Astanga Yoga London

Online conference with Hamish Sunday 27th September

Hamish will be holding an online conference this Sunday 27th September at 12.00pm (midday) UK time. Open to all. Free. Email Hamish for Zoom link and to ask any questions you’d like included in the conference.

1st of Sept 2020
01st September 2020

When I first moved down to London from Scotland, people asked if I’d be staying. Assuming that ‘why would I want to live in London when Scotland was so beautiful’. Well, I’m still here. Yes of course Scotland is beautiful but one can find beauty in the most unlikely of places. People also said I’d not manage more than three years of teaching Mysore mornings, I’d burn out,  well I’m still here. Which brings me onto Santosha, contentment.

Of course, we’d all love to be blissfully bouncing around in samadhi (that is if we didn’t know we’re already there, we just need to real eyes). But failing that contentment would be very nice indeed. But unhappiness knocks on all our doors in many ways.  In the failings of others, in the failing of ourselves.

Often we respond with anger, this may not manifest as shouting but as snide remarks or internal frustration. In our practice, we have the opportunity to make changes in the way we think. And to use that as a way to enhance our daily life. So an example might be you’re trying to get into marichasana d, which you know you can do but last nights pizza or some stress from work is making it more difficult. So now you feel anger. The anger is there because in the past you could do it and you’re focusing on the past. Being able to do marichasana d is not the point, the point is to be here and now, to be present while you’re doing whatever you are doing. Not thinking about how it was or what difficult asana is coming up soon. The ‘perfection’ of the asana is not the point. Be here now. And we certainly shouldn’t get caught up in other peoples practice!

Other people (usually people we love) annoy the fuck out of us. Whatever it is that has annoyed you there is a good way and a not so good way to respond. This leads me in a roundabout way to Krishna and Arjunas relationship. They’re known as best of friends. A man brought up as a cow heard and a man brought up a royal prince. An odd combination. Showing that we shouldn’t judge others for what they do or from where they have come from. Krishna becomes Arjunas teacher. But not until Arjuna asks. Krishna never forces his teachings. He always gives Arjuna autonomy saying he always has the choice. (Even though free will is pretty debatable). This is really an important part of teaching. Being self-sufficient on a spiritual path is something we all need to gain.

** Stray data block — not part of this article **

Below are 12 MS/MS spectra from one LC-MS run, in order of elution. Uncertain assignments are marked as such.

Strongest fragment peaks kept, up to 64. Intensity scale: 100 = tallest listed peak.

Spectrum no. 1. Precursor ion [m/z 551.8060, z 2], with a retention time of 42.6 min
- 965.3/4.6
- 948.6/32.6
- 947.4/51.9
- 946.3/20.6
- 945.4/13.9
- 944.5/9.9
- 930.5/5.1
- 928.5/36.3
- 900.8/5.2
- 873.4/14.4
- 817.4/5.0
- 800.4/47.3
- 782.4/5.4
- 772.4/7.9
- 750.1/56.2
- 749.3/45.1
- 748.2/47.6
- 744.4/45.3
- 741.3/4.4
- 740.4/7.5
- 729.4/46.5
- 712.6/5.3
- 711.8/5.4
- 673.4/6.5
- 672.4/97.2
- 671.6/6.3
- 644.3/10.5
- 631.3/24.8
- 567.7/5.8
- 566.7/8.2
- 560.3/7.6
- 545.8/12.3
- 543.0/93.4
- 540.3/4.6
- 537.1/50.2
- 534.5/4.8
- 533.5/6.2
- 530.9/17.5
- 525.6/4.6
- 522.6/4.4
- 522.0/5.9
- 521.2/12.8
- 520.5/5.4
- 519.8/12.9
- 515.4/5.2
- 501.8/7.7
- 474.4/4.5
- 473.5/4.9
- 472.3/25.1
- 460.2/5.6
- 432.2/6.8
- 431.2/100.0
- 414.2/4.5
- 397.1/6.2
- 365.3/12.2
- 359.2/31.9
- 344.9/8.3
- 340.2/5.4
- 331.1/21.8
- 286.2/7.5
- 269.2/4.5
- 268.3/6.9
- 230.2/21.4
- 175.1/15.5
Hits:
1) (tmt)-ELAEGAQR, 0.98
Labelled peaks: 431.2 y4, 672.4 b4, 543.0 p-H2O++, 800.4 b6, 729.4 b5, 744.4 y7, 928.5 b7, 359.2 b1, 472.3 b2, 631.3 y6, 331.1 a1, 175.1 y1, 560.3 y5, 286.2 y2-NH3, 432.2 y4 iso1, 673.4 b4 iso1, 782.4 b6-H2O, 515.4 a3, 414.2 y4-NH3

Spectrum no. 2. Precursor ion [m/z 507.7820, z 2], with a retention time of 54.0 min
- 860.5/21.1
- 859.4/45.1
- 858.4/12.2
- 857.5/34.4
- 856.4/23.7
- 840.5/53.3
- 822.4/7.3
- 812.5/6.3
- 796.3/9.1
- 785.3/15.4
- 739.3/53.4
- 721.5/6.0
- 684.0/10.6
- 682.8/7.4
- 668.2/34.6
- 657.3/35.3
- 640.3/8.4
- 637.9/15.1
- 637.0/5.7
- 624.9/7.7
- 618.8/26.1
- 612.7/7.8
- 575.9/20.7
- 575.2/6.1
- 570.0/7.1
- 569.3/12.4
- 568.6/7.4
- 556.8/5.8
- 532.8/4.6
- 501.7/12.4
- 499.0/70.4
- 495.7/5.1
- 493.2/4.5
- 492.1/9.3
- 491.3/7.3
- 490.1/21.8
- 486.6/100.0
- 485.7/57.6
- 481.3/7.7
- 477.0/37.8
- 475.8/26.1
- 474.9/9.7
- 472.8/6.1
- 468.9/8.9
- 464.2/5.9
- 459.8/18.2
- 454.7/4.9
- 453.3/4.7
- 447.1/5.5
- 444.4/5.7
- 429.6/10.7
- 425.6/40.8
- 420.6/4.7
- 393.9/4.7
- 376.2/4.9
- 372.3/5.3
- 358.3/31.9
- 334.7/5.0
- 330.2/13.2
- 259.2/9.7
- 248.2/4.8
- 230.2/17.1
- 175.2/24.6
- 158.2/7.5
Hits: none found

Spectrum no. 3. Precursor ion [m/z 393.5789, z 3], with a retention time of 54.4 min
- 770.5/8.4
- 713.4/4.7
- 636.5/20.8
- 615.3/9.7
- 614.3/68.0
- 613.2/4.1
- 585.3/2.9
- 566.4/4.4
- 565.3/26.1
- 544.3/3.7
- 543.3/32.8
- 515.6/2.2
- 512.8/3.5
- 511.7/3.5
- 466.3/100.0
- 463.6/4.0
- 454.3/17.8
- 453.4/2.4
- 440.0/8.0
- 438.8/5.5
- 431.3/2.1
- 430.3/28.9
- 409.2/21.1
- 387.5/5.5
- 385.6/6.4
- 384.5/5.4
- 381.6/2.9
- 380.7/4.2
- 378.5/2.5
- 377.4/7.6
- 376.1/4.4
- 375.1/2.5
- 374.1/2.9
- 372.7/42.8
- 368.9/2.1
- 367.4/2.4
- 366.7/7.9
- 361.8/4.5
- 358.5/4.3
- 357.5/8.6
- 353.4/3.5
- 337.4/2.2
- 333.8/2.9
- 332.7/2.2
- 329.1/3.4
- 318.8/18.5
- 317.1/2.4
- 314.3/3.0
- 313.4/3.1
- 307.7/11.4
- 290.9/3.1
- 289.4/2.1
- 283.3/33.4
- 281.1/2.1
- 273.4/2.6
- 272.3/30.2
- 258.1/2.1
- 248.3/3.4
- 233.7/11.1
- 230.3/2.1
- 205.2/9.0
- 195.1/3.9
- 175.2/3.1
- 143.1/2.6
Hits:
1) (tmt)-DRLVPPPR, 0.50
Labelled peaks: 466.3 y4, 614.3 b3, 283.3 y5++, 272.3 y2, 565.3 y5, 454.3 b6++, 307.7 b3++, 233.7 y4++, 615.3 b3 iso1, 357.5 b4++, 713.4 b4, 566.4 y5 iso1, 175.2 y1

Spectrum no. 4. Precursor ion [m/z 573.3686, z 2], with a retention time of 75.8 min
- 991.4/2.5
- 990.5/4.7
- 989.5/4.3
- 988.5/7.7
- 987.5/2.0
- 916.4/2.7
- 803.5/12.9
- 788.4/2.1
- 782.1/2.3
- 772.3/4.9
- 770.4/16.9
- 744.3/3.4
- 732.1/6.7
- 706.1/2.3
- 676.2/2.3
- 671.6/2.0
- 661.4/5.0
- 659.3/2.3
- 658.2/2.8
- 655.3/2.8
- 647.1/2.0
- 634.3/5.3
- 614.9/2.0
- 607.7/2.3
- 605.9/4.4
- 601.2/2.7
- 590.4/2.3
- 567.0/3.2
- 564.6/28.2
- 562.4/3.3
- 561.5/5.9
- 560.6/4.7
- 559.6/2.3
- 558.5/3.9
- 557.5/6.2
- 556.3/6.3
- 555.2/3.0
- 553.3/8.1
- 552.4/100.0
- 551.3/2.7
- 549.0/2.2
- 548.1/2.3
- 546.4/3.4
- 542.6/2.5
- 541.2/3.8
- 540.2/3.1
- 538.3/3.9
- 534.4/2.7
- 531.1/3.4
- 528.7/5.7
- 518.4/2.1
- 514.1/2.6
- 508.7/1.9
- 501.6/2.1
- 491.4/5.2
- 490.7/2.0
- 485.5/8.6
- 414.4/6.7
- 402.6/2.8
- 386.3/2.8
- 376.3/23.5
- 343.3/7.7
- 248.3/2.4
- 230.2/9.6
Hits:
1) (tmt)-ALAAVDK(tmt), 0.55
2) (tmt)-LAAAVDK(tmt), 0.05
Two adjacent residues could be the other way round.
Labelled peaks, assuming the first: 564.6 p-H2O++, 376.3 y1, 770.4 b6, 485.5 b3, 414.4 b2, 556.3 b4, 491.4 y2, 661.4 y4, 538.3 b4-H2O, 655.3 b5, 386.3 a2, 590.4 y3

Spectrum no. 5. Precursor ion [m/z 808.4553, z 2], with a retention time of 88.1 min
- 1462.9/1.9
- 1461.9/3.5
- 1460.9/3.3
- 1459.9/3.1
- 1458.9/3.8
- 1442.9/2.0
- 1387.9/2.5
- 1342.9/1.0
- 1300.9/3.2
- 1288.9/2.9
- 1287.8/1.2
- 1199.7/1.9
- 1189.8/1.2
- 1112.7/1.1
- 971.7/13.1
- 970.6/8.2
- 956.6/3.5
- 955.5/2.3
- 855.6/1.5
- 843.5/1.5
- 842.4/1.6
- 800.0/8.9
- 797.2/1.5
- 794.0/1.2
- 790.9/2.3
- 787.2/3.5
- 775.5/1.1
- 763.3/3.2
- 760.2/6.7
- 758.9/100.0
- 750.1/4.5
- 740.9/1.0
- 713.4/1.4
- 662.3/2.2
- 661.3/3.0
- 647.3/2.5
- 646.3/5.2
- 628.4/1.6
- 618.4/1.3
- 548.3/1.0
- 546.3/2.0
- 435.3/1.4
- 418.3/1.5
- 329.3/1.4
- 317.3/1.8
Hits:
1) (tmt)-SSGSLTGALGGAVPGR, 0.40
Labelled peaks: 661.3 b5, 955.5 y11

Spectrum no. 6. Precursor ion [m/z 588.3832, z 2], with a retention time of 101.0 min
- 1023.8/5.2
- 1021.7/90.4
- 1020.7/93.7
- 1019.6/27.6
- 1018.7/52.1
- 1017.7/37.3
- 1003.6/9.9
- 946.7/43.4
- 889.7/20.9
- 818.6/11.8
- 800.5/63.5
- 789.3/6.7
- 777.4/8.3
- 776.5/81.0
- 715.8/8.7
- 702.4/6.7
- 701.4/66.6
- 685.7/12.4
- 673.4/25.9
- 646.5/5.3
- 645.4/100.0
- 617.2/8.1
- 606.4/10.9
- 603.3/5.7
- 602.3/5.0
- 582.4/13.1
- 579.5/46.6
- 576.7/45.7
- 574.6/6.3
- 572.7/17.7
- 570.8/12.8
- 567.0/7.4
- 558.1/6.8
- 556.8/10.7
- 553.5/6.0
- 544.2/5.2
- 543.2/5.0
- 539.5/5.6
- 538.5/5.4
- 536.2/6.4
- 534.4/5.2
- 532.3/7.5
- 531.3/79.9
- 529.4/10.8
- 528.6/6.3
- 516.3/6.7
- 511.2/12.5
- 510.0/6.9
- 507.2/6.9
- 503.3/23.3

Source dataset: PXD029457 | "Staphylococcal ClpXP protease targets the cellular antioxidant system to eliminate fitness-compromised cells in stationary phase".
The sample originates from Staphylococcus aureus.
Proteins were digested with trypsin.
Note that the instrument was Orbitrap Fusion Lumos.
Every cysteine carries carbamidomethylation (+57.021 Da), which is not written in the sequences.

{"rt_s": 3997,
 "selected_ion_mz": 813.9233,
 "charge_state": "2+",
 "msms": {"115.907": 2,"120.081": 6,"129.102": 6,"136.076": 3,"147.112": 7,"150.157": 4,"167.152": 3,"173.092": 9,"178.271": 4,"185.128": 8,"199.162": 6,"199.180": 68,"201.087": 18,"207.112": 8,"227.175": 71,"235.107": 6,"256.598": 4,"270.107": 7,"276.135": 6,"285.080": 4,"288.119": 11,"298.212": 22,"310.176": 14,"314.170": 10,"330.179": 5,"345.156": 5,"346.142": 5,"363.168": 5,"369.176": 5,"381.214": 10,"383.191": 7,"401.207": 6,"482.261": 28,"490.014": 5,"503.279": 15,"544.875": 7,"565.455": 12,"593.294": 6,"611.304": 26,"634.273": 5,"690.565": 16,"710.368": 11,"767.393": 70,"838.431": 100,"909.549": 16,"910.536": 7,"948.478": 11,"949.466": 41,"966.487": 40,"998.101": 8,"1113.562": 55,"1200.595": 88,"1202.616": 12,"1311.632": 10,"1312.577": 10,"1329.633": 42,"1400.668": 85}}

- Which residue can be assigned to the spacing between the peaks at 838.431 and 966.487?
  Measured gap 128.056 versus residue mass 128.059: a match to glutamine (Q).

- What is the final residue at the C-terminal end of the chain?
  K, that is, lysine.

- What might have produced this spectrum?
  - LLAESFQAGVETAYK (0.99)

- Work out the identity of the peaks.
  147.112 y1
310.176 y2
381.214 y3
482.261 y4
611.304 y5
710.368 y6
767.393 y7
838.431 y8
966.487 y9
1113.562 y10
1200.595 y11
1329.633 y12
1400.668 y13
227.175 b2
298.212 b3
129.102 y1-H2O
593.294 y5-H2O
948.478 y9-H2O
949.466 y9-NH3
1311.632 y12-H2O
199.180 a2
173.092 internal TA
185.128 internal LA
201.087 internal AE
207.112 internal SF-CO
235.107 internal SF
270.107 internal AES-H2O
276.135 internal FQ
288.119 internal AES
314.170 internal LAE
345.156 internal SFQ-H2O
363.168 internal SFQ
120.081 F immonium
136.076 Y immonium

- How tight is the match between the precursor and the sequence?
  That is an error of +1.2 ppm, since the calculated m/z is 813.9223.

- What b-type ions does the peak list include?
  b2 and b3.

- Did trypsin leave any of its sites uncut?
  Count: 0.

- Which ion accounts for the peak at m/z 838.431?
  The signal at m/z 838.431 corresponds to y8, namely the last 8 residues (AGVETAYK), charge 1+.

Krishna is always honest with Arjuna, he doesn’t beat around what he is trying to say in a very English sort of way. He is direct without being confrontational or unkind. Sometimes being honest is not always easy. You’d think it should be but it can present a problem when we fear we may hurt someone. Being honest while remaining kind is always difficult.

You can’t go over it you can go under it you can’t go around it, we have to go through it. We need empathy. Of course, we all think we are empathetic and usually, one person in a relationship is more empathetic than the other and it’s always you. When we are empathetic we understand not only why someone says or does something but their thinking/beliefs behind that. Being empathetic for some comes easy for some of us we have to work at it. Being empathetic gets damaged by trauma. Being empathetic is part of being human. When we are not we dehumanise. To increase our empathy the first step is to  look at our own feelings and beliefs when we practice. If we can first understand that we can then take that and let it change our daily life. By looking at our inner world we can see that others also have an inner world.

Being content in yoga is the first step. If we can find that even if we are having the shittest of shit days then we will start to find contentment in the most unlikely of places.